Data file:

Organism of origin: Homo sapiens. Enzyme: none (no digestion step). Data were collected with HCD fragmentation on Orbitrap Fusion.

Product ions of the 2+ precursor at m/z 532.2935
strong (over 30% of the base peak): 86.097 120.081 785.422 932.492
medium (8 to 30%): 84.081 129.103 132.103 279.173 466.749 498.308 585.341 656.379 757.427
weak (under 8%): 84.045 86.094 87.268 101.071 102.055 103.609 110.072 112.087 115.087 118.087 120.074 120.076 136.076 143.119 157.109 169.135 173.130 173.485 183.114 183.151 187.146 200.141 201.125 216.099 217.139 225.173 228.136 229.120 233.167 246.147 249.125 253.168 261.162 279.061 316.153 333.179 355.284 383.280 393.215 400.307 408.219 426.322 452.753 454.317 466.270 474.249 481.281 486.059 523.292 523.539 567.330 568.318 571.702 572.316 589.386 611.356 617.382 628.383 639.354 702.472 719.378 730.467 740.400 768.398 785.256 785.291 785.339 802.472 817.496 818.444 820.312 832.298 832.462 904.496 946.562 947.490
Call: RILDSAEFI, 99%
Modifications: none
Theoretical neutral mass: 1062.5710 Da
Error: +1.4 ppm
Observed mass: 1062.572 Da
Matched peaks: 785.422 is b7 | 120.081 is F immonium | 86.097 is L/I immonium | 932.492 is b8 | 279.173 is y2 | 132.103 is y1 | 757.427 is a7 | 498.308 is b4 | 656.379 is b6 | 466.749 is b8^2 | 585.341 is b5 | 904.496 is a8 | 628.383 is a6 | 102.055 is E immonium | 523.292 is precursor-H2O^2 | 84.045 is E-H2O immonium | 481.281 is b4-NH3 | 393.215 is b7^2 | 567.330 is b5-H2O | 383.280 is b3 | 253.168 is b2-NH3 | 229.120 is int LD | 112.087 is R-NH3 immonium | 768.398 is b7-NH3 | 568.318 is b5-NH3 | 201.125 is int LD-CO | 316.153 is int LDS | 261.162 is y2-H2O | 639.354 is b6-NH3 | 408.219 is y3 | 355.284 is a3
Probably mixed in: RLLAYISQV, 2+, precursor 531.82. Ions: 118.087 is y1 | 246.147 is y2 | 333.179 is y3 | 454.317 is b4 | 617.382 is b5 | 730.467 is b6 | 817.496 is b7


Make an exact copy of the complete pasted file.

Organism of origin: Homo sapiens. Enzyme: none (no digestion step). Data were collected with HCD fragmentation on Orbitrap Fusion.

Product ions of the 2+ precursor at m/z 532.2935
strong (over 30% of the base peak): 86.097 120.081 785.422 932.492
medium (8 to 30%): 84.081 129.103 132.103 279.173 466.749 498.308 585.341 656.379 757.427
weak (under 8%): 84.045 86.094 87.268 101.071 102.055 103.609 110.072 112.087 115.087 118.087 120.074 120.076 136.076 143.119 157.109 169.135 173.130 173.485 183.114 183.151 187.146 200.141 201.125 216.099 217.139 225.173 228.136 229.120 233.167 246.147 249.125 253.168 261.162 279.061 316.153 333.179 355.284 383.280 393.215 400.307 408.219 426.322 452.753 454.317 466.270 474.249 481.281 486.059 523.292 523.539 567.330 568.318 571.702 572.316 589.386 611.356 617.382 628.383 639.354 702.472 719.378 730.467 740.400 768.398 785.256 785.291 785.339 802.472 817.496 818.444 820.312 832.298 832.462 904.496 946.562 947.490
Call: RILDSAEFI, 99%
Modifications: none
Theoretical neutral mass: 1062.5710 Da
Error: +1.4 ppm
Observed mass: 1062.572 Da
Matched peaks: 785.422 is b7 | 120.081 is F immonium | 86.097 is L/I immonium | 932.492 is b8 | 279.173 is y2 | 132.103 is y1 | 757.427 is a7 | 498.308 is b4 | 656.379 is b6 | 466.749 is b8^2 | 585.341 is b5 | 904.496 is a8 | 628.383 is a6 | 102.055 is E immonium | 523.292 is precursor-H2O^2 | 84.045 is E-H2O immonium | 481.281 is b4-NH3 | 393.215 is b7^2 | 567.330 is b5-H2O | 383.280 is b3 | 253.168 is b2-NH3 | 229.120 is int LD | 112.087 is R-NH3 immonium | 768.398 is b7-NH3 | 568.318 is b5-NH3 | 201.125 is int LD-CO | 316.153 is int LDS | 261.162 is y2-H2O | 639.354 is b6-NH3 | 408.219 is y3 | 355.284 is a3
Probably mixed in: RLLAYISQV, 2+, precursor 531.82. Ions: 118.087 is y1 | 246.147 is y2 | 333.179 is y3 | 454.317 is b4 | 617.382 is b5 | 730.467 is b6 | 817.496 is b7